The chief royal residence in Sweden was Stockholm palace although Tullgarn castle was used during the summers, albeit Victoria did not like its damp location. In the early 1900s Victoria’s parents paid for the construction of Solliden, near the ruins of Borgholm castle on Öland, to serve as her summer residence. The climate there was more favourable. The architect was Torben Grut although the villa was adapted, following Victoria’s instructions, to reflect the Italian style, inspired by Axel Munthe’s residence San Michele on the island of Capri.
Victoria’s interest in politics originated from a thoroughly conservative perspective. The ideal of a strong monarchy had characterised her childhood. However during her adult life, particularly in the country where she was queen, a democratising policy, general suffrage, and parliamentarianism were all introduced. Victoria tried to fight these tendencies in various ways. She viewed the breakup of the Scandinavian union as rebellion on the part of Norway. She is also considered to have played a confrontational driving role regarding the so-called 1914 “borggårdstal” (the Courtyard Speech delivered by King Gustav V to members of the Peasants’ estate). She entered into negotiations with conservative politicians behind the back of the current Prime Minister, Karl Staaf, who was a liberal. The king’s “Courtyard” speech, which had been written by Sven Hedin, was anti-government. Victoria ensured that no modifications were made to the speech against the wishes of her son the crown prince and Prince Eugen as well. The accession of the liberal and social democratic ministry under Nils Edén’s leadership was something she viewed as “leading this country to its ruin”.
Victoria was heavily involved in military issues and supported a strong national defence, particularly with regard to the navy. She felt strongly loyal to Germany and its emperor, indeed Wilhelm II was her cousin. He appointed her as honorary colonel of the 34th fusilier regiment in Stettin in 1908 and this was an honour she truly valued. She often spent time in Germany during the First World War. She tried to get Sweden allied with Germany during the war. Towards the end of the conflict she was in Karlsruhe and experienced Germany’s defeat, the dissolution of the German empire, and her brother’s abdication as the last Grand Duke of Baden. Although Victoria had definitive political views she was rarely in a position where she could implement her wishes. She tried to influence her husband who was willing to compromise but given her decision to burn all the correspondence between them it is hard to determine how successful she was. She was the last queen of Sweden who actively sought to exert political influence.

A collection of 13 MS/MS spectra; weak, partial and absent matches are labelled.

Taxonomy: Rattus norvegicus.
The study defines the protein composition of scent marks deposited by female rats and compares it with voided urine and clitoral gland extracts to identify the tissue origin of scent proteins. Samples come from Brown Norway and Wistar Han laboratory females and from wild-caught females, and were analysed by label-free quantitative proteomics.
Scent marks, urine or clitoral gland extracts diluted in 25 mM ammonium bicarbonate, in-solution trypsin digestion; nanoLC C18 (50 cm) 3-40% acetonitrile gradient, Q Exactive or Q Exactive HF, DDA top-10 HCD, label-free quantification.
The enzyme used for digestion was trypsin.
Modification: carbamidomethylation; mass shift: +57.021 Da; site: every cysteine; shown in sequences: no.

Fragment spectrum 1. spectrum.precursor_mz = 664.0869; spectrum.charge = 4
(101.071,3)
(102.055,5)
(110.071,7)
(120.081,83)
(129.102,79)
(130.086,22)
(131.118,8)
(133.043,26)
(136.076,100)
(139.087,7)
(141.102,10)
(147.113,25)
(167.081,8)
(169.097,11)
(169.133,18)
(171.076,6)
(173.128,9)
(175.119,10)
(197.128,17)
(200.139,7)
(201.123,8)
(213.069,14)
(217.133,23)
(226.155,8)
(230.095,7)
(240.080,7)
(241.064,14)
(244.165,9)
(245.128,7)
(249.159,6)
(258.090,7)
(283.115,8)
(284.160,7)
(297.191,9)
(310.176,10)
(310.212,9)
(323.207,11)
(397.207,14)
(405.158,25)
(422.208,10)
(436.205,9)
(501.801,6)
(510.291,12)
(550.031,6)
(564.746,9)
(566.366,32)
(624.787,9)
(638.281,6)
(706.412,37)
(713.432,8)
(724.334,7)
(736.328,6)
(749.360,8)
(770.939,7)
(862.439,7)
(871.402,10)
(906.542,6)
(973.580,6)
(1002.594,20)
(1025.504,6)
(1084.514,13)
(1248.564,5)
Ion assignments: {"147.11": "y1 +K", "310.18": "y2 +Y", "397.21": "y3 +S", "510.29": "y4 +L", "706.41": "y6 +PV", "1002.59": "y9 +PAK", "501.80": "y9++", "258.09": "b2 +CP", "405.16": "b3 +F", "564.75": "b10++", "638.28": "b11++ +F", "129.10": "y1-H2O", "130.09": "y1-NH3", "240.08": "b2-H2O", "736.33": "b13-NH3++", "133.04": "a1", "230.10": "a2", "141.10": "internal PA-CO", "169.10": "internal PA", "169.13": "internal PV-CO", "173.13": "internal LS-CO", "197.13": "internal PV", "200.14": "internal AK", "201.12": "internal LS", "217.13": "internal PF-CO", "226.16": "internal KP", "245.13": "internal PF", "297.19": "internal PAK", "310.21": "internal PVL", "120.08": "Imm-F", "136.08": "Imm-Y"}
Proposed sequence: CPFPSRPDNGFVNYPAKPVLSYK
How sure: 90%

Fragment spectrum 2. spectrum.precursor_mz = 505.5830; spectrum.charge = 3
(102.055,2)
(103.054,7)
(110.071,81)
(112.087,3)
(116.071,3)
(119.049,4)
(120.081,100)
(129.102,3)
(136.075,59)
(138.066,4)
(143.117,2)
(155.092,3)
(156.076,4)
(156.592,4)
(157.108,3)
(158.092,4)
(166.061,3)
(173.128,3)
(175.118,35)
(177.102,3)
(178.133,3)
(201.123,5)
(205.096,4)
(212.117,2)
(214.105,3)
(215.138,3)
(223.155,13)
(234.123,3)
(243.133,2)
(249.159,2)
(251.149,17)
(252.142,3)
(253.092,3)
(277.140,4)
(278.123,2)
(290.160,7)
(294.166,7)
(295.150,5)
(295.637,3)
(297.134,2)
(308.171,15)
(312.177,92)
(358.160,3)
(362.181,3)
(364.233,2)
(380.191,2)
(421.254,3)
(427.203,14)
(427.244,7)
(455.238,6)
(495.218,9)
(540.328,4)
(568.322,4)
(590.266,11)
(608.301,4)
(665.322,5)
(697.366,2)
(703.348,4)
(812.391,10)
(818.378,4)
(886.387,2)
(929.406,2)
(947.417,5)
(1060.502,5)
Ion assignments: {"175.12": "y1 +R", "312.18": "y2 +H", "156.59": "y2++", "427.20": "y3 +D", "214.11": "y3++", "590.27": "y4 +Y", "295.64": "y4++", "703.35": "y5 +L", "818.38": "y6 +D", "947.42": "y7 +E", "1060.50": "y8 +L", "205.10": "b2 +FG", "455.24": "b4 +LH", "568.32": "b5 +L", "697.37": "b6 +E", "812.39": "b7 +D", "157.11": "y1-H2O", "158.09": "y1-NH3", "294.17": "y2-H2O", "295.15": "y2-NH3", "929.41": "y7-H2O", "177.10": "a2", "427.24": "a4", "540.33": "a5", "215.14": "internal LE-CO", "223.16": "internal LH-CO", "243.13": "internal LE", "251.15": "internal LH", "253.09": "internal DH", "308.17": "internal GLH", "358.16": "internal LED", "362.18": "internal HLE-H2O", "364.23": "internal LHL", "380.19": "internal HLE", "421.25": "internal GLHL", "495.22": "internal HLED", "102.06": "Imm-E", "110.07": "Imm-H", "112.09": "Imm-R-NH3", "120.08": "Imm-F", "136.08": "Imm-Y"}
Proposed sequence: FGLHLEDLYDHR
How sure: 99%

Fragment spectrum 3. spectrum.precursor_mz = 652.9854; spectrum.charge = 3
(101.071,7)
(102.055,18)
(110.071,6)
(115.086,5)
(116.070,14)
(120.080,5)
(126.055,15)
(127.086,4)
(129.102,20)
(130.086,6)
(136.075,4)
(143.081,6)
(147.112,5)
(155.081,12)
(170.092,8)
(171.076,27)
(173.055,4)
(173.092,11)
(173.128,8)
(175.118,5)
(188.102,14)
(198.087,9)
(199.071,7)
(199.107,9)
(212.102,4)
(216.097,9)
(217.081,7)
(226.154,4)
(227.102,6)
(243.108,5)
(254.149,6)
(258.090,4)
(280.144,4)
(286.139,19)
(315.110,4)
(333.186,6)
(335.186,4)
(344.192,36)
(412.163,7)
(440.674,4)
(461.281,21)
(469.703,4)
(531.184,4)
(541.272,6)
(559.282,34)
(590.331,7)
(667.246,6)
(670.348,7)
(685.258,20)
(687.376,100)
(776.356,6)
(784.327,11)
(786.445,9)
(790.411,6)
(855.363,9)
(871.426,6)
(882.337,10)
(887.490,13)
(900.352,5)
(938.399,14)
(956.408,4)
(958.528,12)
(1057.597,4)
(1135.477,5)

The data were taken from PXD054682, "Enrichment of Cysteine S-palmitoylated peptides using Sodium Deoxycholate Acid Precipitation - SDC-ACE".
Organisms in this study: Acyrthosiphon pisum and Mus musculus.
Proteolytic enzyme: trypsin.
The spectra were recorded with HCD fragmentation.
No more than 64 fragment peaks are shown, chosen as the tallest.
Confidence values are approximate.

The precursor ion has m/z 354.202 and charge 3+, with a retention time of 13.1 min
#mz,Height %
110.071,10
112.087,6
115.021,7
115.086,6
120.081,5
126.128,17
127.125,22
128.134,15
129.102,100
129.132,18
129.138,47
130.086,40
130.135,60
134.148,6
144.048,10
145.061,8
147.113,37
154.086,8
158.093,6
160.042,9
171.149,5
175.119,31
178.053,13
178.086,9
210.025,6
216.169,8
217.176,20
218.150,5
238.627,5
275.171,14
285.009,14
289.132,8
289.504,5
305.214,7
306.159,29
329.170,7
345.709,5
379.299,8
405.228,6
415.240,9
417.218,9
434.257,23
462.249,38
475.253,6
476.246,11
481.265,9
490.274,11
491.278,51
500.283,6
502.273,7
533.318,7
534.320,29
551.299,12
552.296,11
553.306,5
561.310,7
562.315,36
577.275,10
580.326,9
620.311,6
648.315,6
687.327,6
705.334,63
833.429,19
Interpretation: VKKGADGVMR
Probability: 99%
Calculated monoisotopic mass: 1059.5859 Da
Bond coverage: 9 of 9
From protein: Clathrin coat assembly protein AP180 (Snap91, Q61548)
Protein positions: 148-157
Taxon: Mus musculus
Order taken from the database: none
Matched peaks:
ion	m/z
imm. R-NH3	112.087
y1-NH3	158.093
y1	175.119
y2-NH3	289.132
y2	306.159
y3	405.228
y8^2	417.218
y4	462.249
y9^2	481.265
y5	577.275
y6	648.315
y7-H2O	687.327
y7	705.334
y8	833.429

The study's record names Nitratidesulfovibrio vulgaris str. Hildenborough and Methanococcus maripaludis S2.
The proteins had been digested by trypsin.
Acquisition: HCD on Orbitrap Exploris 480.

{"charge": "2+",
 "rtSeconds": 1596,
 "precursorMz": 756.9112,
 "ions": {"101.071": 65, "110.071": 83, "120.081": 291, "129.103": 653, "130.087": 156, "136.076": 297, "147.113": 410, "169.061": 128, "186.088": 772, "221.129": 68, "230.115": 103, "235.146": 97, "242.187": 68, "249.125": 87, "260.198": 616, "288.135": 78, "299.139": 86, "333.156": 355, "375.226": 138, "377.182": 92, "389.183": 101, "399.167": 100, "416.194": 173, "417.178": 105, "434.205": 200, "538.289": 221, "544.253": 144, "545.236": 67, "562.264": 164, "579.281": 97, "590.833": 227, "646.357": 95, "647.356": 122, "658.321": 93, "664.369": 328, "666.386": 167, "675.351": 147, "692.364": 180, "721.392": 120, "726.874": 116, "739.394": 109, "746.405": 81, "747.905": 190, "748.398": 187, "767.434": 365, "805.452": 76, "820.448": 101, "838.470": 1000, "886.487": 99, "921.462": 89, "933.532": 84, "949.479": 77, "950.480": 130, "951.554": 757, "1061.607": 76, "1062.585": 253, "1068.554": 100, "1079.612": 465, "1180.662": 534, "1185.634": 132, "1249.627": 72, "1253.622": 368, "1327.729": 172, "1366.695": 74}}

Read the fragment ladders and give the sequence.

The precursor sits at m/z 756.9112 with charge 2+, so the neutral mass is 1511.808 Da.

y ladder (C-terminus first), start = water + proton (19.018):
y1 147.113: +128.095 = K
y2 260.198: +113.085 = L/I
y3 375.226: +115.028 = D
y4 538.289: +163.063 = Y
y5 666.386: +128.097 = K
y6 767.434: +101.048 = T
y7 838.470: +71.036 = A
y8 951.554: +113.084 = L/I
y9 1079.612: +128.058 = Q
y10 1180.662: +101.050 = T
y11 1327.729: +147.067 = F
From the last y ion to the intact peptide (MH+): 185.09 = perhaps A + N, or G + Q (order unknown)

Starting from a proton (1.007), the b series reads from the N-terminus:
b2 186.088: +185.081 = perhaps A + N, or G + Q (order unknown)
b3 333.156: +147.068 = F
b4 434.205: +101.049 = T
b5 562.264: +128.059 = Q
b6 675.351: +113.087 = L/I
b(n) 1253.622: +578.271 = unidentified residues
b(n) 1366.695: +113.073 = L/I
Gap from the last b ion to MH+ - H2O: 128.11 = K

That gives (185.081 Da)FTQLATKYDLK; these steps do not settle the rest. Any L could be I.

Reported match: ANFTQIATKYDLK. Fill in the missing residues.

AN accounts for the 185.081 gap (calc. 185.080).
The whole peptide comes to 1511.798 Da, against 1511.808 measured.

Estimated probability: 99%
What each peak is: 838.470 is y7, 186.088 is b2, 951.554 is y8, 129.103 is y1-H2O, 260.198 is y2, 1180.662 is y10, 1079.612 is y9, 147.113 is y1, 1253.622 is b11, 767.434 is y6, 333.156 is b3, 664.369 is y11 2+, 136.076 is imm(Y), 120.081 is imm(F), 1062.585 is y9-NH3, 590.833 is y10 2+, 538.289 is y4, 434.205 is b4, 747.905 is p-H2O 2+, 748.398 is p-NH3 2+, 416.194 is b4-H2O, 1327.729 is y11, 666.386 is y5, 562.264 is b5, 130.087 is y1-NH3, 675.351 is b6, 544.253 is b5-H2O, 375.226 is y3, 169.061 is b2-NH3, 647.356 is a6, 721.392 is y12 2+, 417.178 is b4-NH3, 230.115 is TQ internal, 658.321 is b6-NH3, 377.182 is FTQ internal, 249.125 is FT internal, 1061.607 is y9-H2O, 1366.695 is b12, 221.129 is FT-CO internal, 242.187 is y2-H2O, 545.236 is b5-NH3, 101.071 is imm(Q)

Victoria was also religiously active and from 1885 onwards Bishop Gottfrid Billing served as chief preacher to the royal court, also serving as her loyal spiritual carer. He, as a conservative politician, had many points in common with the queen. Victoria also engaged in social welfare matters and was active in various welfare organisations. Following the death of Queen Sofia in 1914 Victoria took over the direction of Sophiahemmet hospital. During the First World War she instigated the philanthropic Centralkommittén för samordnig av särskild hjälpverksamhet, which involved handing out seeds and carbide lamps to those in need. She also took particular interest in what she termed “the people of deserted Norrland” and supported the Norrbottens läns arbetsstugor project. The refuge Drottning Victorias sjuk- och lapphärbärge was opened in Karesuando in 1922. Also that year, on the occasion of Victoria’s 60th birthday, a special fundraiser was organised to provide money to establish rest-homes for women as well as domestic science and horticultural schools on Öland. Drottning Victorias Örlogshem was established in Karlskrona in 1908 in order to provide accommodation for the navy’s members. This establishment later moved to Stockholm.
Victoria’s health gradually began to fail and during the 1920s she increasingly spent time in Italy, where, on 4 April 1930 in Villa Svezia in Rome, she passed away. Her remains were transported to Sweden, the last stage of the journey of which was on board the Swedish naval coastal defence ship, the Drottning Victoria, which sailed from Swinemünde.
Victoria is buried at Riddarholmen church in Stockholm.